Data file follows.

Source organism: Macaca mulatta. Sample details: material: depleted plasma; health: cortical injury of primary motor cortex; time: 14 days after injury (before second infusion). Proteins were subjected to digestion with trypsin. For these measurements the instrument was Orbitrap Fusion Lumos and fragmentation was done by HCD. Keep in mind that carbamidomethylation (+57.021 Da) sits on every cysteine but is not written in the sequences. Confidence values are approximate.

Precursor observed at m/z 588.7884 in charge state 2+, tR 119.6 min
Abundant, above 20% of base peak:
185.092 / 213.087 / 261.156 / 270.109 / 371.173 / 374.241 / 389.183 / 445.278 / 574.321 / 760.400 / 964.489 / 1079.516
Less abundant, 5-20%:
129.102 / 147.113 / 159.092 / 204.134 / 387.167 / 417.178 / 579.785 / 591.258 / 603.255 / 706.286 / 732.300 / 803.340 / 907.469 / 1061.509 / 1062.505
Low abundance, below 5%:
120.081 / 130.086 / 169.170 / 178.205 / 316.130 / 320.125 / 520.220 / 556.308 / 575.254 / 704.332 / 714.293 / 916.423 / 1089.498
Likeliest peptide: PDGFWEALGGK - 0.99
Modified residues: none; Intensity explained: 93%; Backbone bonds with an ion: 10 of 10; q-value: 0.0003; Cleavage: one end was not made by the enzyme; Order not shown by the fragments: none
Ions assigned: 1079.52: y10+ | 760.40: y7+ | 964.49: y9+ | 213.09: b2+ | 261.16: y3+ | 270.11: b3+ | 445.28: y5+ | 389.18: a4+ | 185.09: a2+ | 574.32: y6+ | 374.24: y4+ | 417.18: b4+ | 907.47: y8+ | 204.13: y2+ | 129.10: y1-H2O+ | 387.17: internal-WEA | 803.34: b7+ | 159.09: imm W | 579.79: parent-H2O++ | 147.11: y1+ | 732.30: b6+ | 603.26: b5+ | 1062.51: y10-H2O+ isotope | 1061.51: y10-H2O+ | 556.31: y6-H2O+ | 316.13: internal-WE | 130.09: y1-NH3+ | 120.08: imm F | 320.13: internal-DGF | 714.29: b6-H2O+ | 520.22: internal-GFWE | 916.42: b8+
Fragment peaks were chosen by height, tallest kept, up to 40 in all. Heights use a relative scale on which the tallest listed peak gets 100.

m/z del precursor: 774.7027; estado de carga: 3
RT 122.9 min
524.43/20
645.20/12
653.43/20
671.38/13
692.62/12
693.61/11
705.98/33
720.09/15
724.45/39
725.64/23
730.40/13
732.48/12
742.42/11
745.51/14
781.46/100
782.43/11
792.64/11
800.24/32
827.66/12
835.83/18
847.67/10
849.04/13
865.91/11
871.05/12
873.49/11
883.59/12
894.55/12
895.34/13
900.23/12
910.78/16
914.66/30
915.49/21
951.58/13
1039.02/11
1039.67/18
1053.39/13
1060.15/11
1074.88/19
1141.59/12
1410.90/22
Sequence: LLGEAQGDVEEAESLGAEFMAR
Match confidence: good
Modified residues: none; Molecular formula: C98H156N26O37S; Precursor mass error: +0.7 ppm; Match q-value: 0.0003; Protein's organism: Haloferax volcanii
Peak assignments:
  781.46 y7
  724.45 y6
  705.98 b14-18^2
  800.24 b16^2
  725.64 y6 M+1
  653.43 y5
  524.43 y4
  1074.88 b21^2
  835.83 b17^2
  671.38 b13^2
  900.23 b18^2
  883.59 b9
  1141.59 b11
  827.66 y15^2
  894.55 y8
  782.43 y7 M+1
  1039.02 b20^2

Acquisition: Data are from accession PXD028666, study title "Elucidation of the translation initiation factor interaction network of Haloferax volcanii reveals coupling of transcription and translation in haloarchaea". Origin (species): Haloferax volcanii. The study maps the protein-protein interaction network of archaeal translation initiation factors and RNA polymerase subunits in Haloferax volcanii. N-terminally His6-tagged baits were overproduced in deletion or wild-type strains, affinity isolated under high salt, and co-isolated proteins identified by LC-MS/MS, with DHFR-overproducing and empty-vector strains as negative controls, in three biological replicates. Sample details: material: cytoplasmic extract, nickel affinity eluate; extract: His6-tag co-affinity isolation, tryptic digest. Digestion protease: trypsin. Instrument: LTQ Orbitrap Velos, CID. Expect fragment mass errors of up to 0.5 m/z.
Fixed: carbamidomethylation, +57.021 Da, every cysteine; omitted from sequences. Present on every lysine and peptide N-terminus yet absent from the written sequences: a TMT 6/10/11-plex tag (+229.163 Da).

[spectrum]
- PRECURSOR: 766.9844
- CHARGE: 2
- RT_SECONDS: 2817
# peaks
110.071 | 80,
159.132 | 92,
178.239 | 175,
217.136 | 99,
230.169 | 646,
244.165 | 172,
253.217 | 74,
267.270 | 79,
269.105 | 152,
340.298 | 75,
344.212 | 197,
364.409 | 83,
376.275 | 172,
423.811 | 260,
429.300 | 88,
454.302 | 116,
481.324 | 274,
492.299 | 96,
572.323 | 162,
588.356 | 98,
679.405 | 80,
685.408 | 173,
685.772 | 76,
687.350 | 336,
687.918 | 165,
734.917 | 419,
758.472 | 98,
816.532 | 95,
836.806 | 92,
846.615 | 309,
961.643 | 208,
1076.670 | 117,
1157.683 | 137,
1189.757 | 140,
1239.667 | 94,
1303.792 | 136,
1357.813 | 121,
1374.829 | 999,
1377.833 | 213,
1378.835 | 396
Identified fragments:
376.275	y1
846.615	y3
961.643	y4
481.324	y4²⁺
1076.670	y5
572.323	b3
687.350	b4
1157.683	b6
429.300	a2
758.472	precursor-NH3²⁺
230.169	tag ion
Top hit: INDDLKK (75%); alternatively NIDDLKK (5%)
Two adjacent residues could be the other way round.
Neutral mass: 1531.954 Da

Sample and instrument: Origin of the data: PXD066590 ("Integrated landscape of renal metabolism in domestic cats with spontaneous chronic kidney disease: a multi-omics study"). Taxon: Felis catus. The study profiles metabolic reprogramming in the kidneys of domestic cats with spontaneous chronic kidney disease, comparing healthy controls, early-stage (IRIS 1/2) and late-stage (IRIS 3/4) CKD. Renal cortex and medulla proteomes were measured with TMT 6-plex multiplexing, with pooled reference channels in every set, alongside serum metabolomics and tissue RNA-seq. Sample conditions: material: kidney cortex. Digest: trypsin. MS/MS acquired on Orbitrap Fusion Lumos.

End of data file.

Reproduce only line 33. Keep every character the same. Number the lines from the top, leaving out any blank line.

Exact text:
827.66/12